When my son Jack was born, I remember eagerly anticipating that first doctor’s appointment. I had so many questions and two weeks to try and navigate those overwhelming newborn days seemed like a lifetime.
When we finally did get to that appointment, the questions and concerns just poured out of me. When would he be more alert? Was it ok that he slept all day and cried all night? When would he smile? Was everything ok?
My doctor, thankfully, an incredibly kind, patient man and a father himself, took my rambling nervous questions in stride. He still does, nearly three years later.
“Yes,” he always says. “That’s normal.”
But what happens when things aren’t normal? What happens when you have that nagging fear that something with your child just isn’t right?
Autism Spectrum Disorders (ASDs) are a group of developmental disabilities caused by a problem with the brain. Autistic disorder is the most common disorder under the umbrella of ASDs but there are others, including pervasive developmental disorder-not otherwise specified (PDD-NOS) and Asperger Syndrome.
There is a range of how much it impacts a person’s functioning, but can be from very mild to severe. Usually, there is nothing about how a person with an ASD looks that sets them apart from other people, but they may communicate, interact, behave, and learn in ways that are different from most people.
A child or adult with an ASD might:
• Prefer not to cuddle or be held
• Lose skills they once had (for instance, stop using words they once were using)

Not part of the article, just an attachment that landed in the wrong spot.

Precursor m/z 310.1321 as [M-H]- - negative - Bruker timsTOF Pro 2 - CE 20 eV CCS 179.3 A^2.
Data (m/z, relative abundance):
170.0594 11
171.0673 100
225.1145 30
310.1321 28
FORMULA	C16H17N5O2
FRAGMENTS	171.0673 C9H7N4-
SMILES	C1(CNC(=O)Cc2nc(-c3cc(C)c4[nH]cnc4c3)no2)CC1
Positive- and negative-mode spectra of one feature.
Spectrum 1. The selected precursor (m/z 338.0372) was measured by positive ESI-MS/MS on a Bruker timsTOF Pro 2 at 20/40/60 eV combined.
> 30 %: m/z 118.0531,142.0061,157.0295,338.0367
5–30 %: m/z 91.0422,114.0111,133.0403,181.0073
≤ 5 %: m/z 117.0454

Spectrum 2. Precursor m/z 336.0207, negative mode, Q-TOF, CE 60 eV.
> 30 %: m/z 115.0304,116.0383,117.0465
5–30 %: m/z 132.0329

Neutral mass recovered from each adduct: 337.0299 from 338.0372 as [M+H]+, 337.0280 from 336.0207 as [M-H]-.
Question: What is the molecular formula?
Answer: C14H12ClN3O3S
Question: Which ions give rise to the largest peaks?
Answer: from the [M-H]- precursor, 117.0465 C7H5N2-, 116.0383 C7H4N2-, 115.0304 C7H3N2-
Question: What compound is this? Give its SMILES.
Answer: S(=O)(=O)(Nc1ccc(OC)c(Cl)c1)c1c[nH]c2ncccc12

• Avoid eye contact and wants to be alone
• Appear to be unaware when other people talk to them but respond to other sounds
• Have trouble expressing their needs using typical words or motions
• Repeat actions over and over again
• Have trouble adapting when a routine changes
• Have unusual reactions to the way things smell, taste, look, feel or sound
“The first and best resource is to talk to your pediatrician,” speech and language pathologist and Children’s Village autism coordinator Cindy Carroll said.
Another resource we are lucky to have in the Yakima Valley is to call Children’s Village.
“Children’s Village is here to coordinate and support families,” Carroll said. “The pathway to screening and diagnosis is exhaustive but fluid.”
Last year, 79 children were seen through the multi-disciplinary autism diagnostic clinic and 252 children received multidisciplinary autism diagnostic services since 2006. The multidisciplinary diagnostic clinic is particularly unique as it is only one of 6 in Washington State.
And that’s just the tip of the iceberg. Family support groups, children’s activities, medical specialty clinics, and so much more happen through Children’s Village.
If you have questions or concerns about your child, talk to your doctor or call Children’s Village at (509) 574-3200.